Right smack in the middle of Madison, Wisconsin, a city of lakes is… another lake. Unlike the two biggies (Lakes Mendota and Monona) that bound the Capitol on either side of its isthmus perch, Lake Wingra is a spring-fed little thing. Cupping it along its southern shore (and a bit of the north as well) is The Arboretum, 1200 acres of what could be a quiet countryside somewhere far from the city.
But don’t let the tangled woods, meadows and marshes fool you. This is not untouched land. Photos inside the visitor center show you the clear-cut earth of farmland all the way around from the early half of the 20th century. At one point there was an attempt to put a residential development within, but the soggy earth had other thoughts about it. You can still find some traces of roads from the so-called Lost City. The Arboretum, part of the University of Wisconsin, was founded in 1934 and soon became a model of restoration. The research, efforts, and results have been copied by many other projects around the state and the nation. The 60-acre Curtis Prairie at the park’s center is the world’s oldest prairie restoration.
But this week, on a perfect sunny fall day, Peung and I headed to the southernmost portion of the Arboretum which is separated from the rest of the land by Madison’s Beltline Highway. There is a small parking lot on that side of the Beltline, but we opted for the long concrete tunnel that connects from the area around the central visitor’s center.
The leaves are just starting to fire up and the late summer/fall wildflowers are in bloom. Here’s just a bit of what we saw…
Right smack in the middle of narrow trail through Greene Prairie, Peung spotted this baby snapping turtle. Snappers are known for being a bit on the nasty side out of water. They can’t pull their heads back in like many turtles and so must discourage others from messing with it. Their ability to actually amputate a human finger is enough reason for me to leave them alone. Don’t bother trying to lift one up off the road from behind – their long necks allow them to reach as far back as their back feet.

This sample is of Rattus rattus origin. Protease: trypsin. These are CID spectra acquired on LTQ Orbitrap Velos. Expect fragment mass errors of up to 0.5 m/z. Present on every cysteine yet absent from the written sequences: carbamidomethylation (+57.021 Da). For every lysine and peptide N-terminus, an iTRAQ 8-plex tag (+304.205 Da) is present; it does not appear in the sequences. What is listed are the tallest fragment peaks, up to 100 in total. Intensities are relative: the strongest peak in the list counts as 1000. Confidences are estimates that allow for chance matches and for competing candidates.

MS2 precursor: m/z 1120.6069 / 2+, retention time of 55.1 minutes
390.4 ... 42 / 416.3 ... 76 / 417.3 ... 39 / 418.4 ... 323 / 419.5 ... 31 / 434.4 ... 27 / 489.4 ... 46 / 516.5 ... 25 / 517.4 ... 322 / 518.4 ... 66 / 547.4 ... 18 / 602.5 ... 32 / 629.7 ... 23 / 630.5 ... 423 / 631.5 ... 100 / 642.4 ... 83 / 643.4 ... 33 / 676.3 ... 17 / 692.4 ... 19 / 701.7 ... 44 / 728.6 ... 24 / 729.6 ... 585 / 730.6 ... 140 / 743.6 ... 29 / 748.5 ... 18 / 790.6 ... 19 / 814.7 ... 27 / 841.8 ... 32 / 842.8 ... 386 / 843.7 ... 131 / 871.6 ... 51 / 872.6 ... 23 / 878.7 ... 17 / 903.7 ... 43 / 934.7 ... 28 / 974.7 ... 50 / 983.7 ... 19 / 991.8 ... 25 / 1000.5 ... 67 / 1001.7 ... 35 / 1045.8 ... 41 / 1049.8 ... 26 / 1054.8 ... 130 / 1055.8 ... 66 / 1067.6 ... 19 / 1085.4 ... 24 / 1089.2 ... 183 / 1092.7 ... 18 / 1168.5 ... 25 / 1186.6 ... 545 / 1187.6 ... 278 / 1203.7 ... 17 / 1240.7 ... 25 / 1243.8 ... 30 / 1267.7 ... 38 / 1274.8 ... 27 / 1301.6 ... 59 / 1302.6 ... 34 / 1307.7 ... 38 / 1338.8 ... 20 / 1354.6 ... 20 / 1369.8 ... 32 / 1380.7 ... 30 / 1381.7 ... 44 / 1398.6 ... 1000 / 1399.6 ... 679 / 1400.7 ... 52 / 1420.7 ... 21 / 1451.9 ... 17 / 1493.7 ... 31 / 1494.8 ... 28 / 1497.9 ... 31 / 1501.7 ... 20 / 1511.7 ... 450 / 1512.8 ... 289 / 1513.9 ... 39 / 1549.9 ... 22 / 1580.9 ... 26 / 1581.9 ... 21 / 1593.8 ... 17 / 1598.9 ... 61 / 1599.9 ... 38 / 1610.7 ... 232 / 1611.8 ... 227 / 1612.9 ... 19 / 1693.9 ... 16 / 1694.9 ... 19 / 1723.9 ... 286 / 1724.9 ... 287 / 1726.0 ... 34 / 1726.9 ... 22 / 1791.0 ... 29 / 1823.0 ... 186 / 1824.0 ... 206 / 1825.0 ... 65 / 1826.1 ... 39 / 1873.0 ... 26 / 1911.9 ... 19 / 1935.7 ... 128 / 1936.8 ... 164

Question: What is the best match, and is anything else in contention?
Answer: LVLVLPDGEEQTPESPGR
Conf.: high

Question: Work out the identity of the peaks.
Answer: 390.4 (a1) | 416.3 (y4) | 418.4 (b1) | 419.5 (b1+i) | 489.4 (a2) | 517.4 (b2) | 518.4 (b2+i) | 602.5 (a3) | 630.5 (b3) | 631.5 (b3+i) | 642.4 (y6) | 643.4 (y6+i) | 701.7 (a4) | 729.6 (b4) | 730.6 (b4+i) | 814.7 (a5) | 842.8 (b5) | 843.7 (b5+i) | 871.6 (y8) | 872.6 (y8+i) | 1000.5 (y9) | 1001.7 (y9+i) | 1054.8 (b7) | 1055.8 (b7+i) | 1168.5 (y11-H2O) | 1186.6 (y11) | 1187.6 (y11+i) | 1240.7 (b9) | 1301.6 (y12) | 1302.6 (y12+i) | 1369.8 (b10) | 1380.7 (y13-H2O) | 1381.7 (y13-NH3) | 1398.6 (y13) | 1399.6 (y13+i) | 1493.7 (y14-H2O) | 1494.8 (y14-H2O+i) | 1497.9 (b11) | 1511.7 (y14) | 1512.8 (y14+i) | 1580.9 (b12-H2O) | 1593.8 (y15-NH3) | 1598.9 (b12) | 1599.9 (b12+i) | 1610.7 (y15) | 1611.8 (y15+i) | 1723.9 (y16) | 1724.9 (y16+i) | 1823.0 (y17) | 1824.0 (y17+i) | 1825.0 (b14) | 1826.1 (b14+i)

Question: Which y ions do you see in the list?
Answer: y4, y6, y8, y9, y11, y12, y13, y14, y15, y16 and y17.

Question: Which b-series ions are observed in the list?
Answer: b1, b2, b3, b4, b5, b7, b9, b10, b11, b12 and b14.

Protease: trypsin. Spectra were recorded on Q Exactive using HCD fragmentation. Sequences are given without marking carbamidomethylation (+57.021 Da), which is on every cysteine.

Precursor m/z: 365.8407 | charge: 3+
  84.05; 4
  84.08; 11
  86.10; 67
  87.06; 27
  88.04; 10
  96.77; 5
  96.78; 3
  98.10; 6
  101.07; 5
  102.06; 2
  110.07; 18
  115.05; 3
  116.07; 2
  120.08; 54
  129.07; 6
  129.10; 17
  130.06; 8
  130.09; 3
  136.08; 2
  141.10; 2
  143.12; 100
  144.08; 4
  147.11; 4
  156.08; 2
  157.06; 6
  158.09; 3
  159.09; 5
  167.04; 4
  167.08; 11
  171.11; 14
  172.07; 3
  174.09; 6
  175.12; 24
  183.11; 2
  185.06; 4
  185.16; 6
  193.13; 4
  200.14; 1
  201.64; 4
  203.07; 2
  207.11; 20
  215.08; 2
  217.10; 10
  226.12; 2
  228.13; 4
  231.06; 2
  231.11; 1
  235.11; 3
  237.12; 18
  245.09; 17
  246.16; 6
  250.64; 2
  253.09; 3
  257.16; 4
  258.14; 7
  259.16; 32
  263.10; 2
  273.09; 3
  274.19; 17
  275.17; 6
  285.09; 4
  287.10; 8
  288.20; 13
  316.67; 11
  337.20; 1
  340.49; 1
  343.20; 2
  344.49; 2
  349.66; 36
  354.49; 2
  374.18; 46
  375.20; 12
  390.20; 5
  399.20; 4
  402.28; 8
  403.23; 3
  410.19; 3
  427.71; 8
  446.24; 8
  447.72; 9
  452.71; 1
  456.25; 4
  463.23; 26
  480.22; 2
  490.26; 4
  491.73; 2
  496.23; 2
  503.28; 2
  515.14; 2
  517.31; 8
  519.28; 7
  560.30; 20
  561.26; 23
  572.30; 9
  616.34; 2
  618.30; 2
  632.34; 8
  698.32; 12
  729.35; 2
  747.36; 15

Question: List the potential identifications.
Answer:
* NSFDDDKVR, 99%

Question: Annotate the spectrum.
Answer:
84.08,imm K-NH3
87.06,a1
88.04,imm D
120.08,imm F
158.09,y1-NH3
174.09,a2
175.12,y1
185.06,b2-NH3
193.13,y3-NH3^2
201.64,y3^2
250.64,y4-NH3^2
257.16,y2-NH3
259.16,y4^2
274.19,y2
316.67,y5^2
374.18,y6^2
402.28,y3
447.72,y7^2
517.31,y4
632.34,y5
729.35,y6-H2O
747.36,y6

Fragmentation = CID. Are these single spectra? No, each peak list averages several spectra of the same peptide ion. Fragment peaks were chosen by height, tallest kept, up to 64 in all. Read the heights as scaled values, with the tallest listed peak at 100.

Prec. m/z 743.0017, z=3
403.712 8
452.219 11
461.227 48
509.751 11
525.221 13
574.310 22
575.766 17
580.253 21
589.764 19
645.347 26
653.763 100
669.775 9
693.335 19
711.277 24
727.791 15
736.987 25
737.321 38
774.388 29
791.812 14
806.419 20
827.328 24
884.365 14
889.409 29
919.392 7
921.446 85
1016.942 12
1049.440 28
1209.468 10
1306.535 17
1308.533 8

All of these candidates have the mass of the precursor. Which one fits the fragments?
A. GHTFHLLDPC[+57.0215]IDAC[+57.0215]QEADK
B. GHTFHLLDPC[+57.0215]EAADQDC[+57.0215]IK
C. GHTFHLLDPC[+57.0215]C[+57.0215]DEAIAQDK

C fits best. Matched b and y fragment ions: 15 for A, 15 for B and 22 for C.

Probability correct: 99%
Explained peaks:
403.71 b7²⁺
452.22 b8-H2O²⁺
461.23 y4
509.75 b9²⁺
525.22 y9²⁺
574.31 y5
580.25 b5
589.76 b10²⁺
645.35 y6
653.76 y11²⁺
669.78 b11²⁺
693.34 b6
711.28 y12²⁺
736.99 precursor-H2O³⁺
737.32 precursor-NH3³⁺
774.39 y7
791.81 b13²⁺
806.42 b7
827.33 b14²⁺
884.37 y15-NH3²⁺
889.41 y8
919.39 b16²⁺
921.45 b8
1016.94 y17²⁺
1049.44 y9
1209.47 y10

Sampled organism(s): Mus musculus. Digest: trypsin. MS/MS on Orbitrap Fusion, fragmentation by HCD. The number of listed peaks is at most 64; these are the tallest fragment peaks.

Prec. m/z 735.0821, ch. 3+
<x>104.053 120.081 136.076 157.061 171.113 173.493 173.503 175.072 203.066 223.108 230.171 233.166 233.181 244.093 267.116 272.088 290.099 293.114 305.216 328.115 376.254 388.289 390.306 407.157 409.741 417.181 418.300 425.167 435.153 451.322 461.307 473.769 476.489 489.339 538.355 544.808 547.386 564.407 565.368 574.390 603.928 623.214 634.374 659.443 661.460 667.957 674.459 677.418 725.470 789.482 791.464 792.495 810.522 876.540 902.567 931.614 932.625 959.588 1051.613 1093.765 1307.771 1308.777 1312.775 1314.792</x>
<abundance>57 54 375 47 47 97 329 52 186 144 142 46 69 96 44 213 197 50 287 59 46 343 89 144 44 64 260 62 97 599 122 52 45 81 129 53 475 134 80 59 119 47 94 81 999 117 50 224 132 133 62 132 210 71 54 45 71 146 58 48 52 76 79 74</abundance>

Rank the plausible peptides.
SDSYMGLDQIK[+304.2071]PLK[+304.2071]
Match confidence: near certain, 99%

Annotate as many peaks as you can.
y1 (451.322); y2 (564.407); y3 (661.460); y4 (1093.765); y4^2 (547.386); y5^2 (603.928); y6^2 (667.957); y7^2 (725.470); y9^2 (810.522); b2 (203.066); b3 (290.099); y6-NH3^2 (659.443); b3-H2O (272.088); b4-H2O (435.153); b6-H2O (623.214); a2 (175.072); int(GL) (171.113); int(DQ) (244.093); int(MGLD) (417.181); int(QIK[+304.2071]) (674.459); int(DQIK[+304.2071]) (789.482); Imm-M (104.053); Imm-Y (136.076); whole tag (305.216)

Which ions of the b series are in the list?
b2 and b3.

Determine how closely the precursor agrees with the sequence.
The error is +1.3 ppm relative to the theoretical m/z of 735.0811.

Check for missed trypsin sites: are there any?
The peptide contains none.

This fellow was not even the size of my palm and waited a good long time before the proximity of the lens compelled him to abandon the trail for taller grass. I wondered if he could bite like the big guys. I decided not to pick him up. As unlikely as I thought it was, I didn’t want to be the guy with a tiny turtle fiercely embedded in his finger approaching the info desk at the visitor center: um, may I have this removed?
The prairies are swimming with native Wisconsin wildflowers and all the butterflies, bugs, and birds that come with them.
The Arboretum isn’t just a great place for Wisconsin wildflowers, but also a wide variety of birds. Bluebirds are common in the fields, water fowl in the ponds and lake, and you’d be pretty unlucky not to see a woodpecker. This is a red-bellied woodpecker. Yeah, I realize it’s its head that is red, but that name was already taken apparently.
Safe from Thanksgiving, plenty of wild turkeys wander the forest warily avoiding hikers (though I’ve heard males in mating season can get quite aggressive – so said a mail carrier who was attacked in nearby Middleton a couple years ago).
The prairie showed a lot of blue/purple with a bit of yellow. A month ago it was predominantly yellow.
The moisture of the recent rains has mushrooms sprouting in abundance.
Not sure what kind of mushrooms these are but they grow upside down from tree branched and then do a little umbrella handle bend toward the sky.
Already the leaves are starting to outdo the wildflower colors. Watch the Arboretum Events page for a lot of upcoming guided hikes or volunteer restoration work activities. Most of them are free on the weekends.